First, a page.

Testing to USCG is all about doing your homework before you start. Several makers have started testing for USCG Type Approval and got aborted. They realised that their system needed changes so as to be able to meet the requirements. After making these changes, they have lined up for new tests. Many changes have been made to filter with higher grade of filtration, to electrolysis systems with higher of oxidants levels which again require more power and to UV systems with more UV exposure to the species also requiring more power.
USCG has a long-established USCG program for type approval of ships’ equipment. While making this program they started looking into what has IMO done so far and then they incorporated the EPA and the Environmental Technology Verification (ETV) program in the test protocols which is different from IMO.
The test facilities have to be totally independent places and also to be independent of BWMS vendors and manufacturers. Also they must have the capability and ability to conduct and follow the ETV test protocols and rigorous QA/QC programs.
The basic requirements from IMO and USCG are actually the same. However, there are some differences.
Concerning the specified species in the list below, IMO requires the rest of the species to be dead or viable , meaning that they cannot reproduce. From the other hand, USCG requires the rest of the specified species to be dead. This little difference has started the dispute between USCG and BWTS makers using UV. There are also differences when it comes to water qualities upon different limits. IMO requires salinity levels slightly different from the USCG. USCG is much more restrictive and they define fresh water really close to potable water. Brackish water is a little bit different from what IMO is claiming. Furthermore, there is a difference between fresh and seawater species. USCG actually tests fresh water species which look like quite different from each other and some of them are really hard to kill.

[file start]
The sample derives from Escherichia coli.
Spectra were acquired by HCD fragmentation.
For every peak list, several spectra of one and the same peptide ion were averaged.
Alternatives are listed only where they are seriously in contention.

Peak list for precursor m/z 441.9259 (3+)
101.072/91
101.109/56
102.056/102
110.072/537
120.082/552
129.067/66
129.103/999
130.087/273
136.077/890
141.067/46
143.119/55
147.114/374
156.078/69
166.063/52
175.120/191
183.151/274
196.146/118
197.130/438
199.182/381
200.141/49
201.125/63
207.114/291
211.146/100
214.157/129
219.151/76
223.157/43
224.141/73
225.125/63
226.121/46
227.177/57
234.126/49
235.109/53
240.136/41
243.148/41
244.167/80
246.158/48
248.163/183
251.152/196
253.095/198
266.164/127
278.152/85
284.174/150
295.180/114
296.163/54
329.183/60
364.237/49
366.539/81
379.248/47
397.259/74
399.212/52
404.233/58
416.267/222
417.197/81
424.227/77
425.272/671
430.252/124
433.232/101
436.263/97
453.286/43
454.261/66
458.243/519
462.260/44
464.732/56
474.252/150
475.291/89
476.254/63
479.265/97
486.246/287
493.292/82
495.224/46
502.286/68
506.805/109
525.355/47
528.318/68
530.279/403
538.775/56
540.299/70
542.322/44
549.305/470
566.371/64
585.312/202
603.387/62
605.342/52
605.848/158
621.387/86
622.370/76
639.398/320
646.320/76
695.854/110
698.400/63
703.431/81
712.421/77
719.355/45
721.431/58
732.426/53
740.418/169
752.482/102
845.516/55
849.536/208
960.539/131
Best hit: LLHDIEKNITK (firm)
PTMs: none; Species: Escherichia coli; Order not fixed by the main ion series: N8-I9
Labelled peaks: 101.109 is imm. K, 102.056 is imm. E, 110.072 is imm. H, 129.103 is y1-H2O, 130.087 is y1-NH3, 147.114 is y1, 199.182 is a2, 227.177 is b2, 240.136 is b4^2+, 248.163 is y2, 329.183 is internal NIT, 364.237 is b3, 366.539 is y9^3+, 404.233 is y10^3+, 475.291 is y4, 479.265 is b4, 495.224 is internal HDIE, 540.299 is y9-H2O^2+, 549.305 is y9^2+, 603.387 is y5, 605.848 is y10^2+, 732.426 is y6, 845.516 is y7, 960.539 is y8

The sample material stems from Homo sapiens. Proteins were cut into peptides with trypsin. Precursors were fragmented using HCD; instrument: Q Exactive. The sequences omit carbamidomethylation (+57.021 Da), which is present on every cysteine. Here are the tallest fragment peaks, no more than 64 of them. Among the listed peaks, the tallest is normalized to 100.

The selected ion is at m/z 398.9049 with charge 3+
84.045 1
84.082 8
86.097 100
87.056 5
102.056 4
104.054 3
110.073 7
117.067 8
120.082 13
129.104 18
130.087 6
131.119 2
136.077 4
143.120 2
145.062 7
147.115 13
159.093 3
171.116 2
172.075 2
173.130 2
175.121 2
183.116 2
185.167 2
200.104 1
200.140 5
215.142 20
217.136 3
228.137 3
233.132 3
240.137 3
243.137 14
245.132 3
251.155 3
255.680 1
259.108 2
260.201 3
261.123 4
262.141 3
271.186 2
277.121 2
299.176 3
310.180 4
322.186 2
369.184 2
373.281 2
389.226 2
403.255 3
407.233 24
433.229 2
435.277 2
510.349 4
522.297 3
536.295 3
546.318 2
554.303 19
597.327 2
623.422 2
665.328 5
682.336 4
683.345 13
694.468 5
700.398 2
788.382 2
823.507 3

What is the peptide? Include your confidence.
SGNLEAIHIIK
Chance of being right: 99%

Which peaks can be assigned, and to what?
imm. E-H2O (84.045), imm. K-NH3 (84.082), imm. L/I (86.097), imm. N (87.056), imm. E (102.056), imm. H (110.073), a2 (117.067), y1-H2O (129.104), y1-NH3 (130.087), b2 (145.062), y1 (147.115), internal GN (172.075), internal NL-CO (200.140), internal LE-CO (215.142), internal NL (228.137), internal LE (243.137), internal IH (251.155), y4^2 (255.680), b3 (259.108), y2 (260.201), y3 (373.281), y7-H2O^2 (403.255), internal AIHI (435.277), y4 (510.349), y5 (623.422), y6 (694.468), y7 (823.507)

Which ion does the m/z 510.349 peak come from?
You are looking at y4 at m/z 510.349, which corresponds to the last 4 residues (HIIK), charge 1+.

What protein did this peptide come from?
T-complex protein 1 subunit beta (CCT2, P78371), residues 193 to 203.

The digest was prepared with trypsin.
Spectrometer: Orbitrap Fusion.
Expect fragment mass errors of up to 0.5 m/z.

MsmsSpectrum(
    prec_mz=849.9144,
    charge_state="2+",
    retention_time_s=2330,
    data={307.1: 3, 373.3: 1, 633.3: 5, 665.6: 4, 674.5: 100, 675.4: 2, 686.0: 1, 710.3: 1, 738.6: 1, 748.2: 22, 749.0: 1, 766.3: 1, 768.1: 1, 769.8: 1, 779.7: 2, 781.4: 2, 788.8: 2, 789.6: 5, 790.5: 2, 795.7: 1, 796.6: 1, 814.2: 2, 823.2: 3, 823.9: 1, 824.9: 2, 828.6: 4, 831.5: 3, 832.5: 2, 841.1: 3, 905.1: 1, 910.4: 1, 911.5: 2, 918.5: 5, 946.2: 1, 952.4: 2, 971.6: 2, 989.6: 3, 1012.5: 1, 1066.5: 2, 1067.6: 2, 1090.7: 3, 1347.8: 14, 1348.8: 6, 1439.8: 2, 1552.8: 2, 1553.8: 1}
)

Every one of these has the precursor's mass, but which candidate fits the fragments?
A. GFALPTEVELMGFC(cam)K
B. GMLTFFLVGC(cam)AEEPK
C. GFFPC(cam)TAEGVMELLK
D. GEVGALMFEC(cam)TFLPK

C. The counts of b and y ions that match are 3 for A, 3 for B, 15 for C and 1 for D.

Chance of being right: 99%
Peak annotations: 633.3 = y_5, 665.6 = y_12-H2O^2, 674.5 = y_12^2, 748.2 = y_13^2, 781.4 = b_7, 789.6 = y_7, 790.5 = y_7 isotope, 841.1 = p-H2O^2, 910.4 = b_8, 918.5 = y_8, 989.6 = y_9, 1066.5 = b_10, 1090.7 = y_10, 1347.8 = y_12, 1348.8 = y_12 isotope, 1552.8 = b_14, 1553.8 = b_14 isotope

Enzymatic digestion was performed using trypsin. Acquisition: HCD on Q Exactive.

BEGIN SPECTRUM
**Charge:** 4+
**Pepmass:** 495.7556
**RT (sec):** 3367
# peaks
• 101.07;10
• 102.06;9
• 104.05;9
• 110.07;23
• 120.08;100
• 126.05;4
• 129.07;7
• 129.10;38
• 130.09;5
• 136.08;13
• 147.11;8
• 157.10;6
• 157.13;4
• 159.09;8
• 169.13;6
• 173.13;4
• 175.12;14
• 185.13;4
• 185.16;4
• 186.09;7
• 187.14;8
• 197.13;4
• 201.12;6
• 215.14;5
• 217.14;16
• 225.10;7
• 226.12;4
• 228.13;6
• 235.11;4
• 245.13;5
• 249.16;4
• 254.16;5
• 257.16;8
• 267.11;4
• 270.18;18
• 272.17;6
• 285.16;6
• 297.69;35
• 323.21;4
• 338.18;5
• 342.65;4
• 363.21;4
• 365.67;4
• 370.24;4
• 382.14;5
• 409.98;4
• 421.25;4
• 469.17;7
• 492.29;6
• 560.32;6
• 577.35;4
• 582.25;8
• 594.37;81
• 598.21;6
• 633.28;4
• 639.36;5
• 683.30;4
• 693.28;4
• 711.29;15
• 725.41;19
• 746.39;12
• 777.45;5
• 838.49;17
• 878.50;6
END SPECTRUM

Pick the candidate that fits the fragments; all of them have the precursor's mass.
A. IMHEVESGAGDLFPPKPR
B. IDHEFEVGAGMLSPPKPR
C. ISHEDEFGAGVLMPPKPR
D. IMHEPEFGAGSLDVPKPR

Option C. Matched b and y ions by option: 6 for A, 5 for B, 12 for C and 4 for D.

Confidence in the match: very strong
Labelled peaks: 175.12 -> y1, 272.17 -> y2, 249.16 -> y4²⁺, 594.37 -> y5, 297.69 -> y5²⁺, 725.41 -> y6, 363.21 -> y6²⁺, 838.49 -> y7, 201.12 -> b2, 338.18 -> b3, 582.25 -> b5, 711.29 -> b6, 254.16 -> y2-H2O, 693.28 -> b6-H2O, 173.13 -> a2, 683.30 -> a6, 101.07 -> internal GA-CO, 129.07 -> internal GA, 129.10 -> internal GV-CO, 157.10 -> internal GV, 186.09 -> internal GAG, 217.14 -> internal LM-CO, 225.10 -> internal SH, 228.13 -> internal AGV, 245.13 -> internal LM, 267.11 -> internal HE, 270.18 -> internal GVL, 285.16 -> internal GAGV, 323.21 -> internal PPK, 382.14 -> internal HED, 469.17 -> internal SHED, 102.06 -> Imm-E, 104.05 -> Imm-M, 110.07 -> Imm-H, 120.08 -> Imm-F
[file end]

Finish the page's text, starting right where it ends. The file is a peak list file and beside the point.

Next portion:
Additionally, there are also some key areas between USCG and IMO, which differ in the way they test such as in holding time, in the number of sea tests, in the way they report tests. For instance, IMO can carry out sea tests eight times but only the successful ones are reported. In USCG, everything is reported and you can really read everything that system has performed right after the moment that somebody has the approval of USCG to perform sea tests. Testing under USCG also differs in key areas from IMO. All is done by a certified Ιndependent Laboratory. USCG Type Approval covers both design and efficacy while IMO Type Approval only covers efficacy. USCG Type Approval efficacy matches IMO
According to USCG Final Rule, all new-buildings after Dec 1st 2013 must have a BWTS on delivery and all existing ships (keel laid before EIF) must install on their first scheduled DD after Jan 1st 2016. USCG has been issuing extensions until January 2018, but still there is no system been approved. However it looks like it is coming.
Above text is an edited article of Leif Eric Caspersen presentation during the 2016 GREEN4SEA Conference & Awards.
You may view his presentation by clicking here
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The views presented hereabove are only those of the author and not necessarily those of GREEN4SEA and are for information sharing and discussion purposes only.
About Leif Eric Caspersen, International Sales Director ERMA FIRST
Leif Erik Caspersen is the International Sales Director of ERMA FIRST. He is specialized in Business to Business marketing and industrial sales. He has worked for several years in marketing and selling products to the offshore and land based industry. During the past 20 years he has been actively involved in the marine pints and coating business . He acted as the Vice President and Chairman of Jak. J. Alveberg AS, one of the oldest paint companies in Norway, promoting specialized coatings designed for refurbishing of ballast tanks on older ships, among many other applications . As the Managing Director in Orca Maritime AS, a company specialized in innovative and long lasting solutions for corrosion protection , he succeed in introducing products for offshore installations, hull and superstructures on ships. Since 2006 , he has been actively involved in the ballast water treatment industry promoting systems all over the world. Since 2014 , he joined the ERMA FIRST team, leading the international sales division.